Perhaps it's because whenever it comes to Tina Fey, all I can ever really do is gush about her. Lucky for you, a handful of Really Awesome People came together and did exactly that, and far more eloquently than I ever could. Also, they actually know her and so that carries some extra weight.

As I watched the ceremony Sunday night, I will say that I got a little teary-eyed. It's extremely silly to say this, but the fact is that I'm damn proud of Tina. I've been watching her on my TV since she was doing Update with Jimmy Fallon, and I'm so glad that not only is she still on my TV, but also that she's getting recognized for her talent and hard work. Even without all the political crap, I think she's left her mark on American comedy and deserves to be honored.

If you get a chance to watch the ceremony, you should. The parade of people toasting Tina's success was seriously a single-file line of Awesomeness (Betty White! Steve Martin! Jimmy Fallon! Tracy Morgan! Jon Hamm! Jane Krakowski!) but I think I loved Amy Poehler's speech the most.

Mark Twain once said, “Against the assault of laughter, nothing can stand." But it was Shania Twain who said, “Man! I feel like a woman!” Tonight, we celebrate a dynamite woman, a first-class lady, an upstanding broad, and a straight-up dame. Tina, I am so honored to be able to attend your Comedy Bat Mitzvah tonight. So far the food has been excellent, and your Evita theme is really working.

Without missing a beat, Tina opened her arms majestically over the balcony where she was seated, and proved to everyone in the room that she and Amy really have been comedy partners for 17 years. Amy closed out her homage with an "I love you, sister," and I couldn't be happier that these comedy sisters both made it all the way from improv classes in Chicago.

Naturally, Tina's acceptance speech is also excellent. Full of self-deprecating humor, topical humor, warmth, sass, and humility, it's classic Tina. I'm so glad this lady has been on my TV since 2000.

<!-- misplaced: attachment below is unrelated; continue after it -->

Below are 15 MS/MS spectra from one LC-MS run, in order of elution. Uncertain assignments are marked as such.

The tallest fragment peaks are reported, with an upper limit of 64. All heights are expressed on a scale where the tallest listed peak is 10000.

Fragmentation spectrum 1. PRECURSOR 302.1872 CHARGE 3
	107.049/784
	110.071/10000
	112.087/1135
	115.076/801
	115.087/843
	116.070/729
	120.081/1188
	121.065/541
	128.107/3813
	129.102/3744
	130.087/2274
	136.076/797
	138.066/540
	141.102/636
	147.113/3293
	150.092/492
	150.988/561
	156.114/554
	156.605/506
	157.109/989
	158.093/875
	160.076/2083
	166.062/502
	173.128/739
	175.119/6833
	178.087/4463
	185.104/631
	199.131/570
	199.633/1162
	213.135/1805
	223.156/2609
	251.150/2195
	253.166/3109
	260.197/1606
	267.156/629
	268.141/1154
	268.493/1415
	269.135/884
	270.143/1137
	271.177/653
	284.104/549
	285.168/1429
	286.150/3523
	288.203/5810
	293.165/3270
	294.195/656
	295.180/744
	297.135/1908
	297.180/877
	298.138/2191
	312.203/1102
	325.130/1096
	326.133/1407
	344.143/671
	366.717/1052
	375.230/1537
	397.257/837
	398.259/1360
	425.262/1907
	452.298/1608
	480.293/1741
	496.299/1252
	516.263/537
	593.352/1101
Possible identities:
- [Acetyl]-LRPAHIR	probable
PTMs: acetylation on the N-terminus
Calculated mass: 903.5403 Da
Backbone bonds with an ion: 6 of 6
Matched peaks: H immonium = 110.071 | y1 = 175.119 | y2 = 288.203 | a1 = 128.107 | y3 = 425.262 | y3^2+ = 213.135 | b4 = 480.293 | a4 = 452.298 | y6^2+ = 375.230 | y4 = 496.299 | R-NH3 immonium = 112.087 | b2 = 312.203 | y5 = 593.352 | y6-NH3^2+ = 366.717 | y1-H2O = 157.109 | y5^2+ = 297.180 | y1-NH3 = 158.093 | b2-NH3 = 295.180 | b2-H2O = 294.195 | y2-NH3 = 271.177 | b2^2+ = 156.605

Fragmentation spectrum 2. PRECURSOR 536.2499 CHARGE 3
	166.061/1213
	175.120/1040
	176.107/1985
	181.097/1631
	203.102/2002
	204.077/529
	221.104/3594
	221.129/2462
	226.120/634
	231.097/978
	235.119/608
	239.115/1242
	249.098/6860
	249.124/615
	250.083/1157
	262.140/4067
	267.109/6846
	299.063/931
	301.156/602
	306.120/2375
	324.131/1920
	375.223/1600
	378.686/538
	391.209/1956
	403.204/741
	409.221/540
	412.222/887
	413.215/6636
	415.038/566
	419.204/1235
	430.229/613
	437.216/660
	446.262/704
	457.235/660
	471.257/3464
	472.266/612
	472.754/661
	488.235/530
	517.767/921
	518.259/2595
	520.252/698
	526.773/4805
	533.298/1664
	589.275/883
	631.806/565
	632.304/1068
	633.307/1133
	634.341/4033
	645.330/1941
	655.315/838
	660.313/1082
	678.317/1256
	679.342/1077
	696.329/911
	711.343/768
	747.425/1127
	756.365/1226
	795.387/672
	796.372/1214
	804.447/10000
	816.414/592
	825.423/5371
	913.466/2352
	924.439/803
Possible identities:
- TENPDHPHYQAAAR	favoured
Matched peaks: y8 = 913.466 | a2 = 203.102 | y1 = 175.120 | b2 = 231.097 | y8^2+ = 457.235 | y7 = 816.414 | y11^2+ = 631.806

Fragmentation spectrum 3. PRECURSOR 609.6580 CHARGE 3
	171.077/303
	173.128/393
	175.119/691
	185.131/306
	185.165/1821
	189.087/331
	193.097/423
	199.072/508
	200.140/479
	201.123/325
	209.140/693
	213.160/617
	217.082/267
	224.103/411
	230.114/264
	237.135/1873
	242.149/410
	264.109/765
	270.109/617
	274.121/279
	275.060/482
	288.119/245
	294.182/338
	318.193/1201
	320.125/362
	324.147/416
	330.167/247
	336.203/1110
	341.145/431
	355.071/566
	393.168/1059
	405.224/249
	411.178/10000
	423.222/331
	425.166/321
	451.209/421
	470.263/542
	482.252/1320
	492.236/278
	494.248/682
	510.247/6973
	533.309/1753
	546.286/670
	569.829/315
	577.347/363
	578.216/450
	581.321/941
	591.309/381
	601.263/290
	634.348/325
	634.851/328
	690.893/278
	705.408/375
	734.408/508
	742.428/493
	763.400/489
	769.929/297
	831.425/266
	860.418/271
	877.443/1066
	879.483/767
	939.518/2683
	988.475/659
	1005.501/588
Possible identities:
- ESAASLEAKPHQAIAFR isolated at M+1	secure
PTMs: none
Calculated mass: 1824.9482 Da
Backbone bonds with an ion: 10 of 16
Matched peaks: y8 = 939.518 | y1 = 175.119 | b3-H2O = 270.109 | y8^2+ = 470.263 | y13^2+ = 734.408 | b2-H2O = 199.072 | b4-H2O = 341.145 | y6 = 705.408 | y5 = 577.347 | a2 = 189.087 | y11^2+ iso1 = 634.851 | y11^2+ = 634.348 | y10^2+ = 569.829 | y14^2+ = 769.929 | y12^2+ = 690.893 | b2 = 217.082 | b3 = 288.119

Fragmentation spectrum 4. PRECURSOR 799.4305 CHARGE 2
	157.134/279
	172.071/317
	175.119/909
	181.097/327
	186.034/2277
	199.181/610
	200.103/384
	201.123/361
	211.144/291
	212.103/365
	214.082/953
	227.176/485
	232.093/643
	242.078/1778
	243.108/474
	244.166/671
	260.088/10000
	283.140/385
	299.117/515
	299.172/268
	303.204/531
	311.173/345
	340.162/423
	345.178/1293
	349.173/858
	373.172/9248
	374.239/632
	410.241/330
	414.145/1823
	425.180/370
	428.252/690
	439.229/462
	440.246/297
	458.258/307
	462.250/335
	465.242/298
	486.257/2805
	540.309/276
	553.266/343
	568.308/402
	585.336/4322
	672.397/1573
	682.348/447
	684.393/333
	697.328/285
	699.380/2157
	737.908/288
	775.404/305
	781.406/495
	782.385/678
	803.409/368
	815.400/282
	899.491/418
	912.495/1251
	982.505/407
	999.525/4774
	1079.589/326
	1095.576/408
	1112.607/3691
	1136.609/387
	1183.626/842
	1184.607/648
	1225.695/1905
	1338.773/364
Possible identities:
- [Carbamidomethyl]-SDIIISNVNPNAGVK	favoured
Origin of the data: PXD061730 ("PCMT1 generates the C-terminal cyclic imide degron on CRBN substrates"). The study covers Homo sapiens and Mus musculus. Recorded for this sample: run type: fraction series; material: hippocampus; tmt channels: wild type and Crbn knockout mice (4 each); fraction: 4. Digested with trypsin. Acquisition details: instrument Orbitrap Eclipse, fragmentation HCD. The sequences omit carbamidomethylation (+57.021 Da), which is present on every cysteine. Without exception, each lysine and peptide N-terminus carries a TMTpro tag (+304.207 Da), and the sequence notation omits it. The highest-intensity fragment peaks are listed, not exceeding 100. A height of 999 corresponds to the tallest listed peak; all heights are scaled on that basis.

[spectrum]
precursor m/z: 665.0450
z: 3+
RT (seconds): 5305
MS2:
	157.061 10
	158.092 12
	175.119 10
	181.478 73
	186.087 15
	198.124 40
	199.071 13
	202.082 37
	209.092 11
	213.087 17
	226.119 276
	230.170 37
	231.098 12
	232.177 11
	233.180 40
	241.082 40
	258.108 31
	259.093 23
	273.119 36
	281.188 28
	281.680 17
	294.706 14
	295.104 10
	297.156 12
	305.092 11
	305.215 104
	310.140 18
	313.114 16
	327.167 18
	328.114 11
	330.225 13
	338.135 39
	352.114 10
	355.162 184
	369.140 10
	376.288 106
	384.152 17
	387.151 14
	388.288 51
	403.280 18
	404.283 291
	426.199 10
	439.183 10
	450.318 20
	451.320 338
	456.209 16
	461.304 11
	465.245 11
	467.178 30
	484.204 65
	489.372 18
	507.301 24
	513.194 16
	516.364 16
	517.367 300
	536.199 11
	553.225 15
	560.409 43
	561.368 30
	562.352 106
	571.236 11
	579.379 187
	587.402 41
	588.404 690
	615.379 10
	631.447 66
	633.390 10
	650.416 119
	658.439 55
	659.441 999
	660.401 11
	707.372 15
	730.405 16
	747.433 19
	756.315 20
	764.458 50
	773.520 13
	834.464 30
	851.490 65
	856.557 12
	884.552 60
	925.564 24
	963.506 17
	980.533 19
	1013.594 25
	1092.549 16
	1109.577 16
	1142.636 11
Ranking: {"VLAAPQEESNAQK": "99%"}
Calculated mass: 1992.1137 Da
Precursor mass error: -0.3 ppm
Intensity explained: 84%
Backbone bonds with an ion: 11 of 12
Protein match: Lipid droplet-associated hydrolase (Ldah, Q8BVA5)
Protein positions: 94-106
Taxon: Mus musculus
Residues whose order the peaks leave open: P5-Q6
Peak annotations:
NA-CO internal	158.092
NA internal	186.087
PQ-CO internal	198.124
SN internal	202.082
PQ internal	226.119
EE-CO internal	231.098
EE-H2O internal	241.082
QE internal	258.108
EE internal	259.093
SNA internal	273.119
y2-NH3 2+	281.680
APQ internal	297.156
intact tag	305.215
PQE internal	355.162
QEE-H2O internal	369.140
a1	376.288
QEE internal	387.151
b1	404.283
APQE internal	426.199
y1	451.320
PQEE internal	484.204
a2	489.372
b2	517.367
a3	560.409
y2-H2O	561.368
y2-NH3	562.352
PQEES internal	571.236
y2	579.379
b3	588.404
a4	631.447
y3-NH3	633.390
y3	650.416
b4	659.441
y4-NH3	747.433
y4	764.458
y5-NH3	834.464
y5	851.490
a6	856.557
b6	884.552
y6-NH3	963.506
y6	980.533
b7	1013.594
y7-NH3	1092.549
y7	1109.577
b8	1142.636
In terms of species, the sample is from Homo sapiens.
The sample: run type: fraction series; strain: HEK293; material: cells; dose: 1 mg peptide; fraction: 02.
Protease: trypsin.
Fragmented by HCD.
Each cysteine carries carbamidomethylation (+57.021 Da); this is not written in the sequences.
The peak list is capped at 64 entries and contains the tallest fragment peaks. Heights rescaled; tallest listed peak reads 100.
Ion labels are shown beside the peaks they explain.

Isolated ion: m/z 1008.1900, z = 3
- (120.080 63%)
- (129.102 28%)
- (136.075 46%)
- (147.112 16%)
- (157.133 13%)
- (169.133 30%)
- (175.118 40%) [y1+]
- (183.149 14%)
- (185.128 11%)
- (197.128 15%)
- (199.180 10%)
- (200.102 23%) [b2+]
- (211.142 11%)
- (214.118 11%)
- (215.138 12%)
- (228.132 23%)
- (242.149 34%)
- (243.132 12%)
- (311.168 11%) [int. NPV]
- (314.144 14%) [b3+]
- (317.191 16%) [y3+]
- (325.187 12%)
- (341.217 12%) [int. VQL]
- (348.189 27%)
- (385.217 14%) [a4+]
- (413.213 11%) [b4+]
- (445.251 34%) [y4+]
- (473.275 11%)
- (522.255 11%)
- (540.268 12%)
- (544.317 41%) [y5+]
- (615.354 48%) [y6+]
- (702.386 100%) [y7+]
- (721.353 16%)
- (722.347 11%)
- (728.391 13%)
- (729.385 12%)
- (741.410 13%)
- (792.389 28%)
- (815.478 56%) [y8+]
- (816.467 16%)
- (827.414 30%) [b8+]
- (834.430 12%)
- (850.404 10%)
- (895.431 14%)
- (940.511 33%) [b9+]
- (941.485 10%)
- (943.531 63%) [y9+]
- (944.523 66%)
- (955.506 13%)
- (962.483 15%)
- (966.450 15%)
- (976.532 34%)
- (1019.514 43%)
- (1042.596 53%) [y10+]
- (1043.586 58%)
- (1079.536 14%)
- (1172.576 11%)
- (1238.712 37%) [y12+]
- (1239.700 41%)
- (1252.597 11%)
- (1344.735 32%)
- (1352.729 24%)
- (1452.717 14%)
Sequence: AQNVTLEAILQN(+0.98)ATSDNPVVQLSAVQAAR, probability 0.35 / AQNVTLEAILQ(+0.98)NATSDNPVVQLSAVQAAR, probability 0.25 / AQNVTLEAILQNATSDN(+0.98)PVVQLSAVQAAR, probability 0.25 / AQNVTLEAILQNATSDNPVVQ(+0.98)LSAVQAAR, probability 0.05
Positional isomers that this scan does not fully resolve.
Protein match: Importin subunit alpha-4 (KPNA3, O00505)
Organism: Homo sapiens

Watch the full episode. See more Mark Twain Prize.

Monday, November 15, 2010

An Open Letter to the Ladies of McKinley High

While Glee gives us great music, inspiring storylines, and excellent performances, it's becoming increasingly apparent that one of its weak spots is in the way the show handles its female characters. There are times when Glee talks a big talk about feminism in episodes like "The Power of Madonna," but on a week-to-week basis, the female characters seem to suffer from sloppy execution in the details.

So, in the interest of imparting some wisdom to the women of Glee, I give you...


I. to Rachel Berry:
Never let the haters get you down. Never let a boyfriend list reasons not to be with you when he says he loves you. Finn is not a better person than you are. Your life can be whole without a boyfriend in it. Your hopes and dreams are valid. Your self-confidence is not a flaw. Don’t sacrifice something you truly want just because it makes you unpopular. Know that you can carry the Glee club on your own, but that you don’t have to. Keep taking the high road. Hold out for a real friendship - someone who accepts you for who you are and doesn’t try to change you. You are a good person, and you deserve that.

II. to Quinn Fabray:
Wear the uniform, but don’t let the uniform wear you. Be who you want to be and don’t let anyone else tell you that you should be skinnier, or easier, or more popular. Don’t feel like you owe Puck anything. Channel your inner Sue Sylvester wisely. You don’t need to dominate anyone to feel good about yourself. Remember Beth, but don’t carry an undue burden - you did the right thing. Be nicer to Rachel. She’s been good to you, in spite of everything. Don’t rely on a boy to tell you you’re beautiful. Maybe try dating outside the football team. And choose someone who likes you, not just what you look like or what you represent.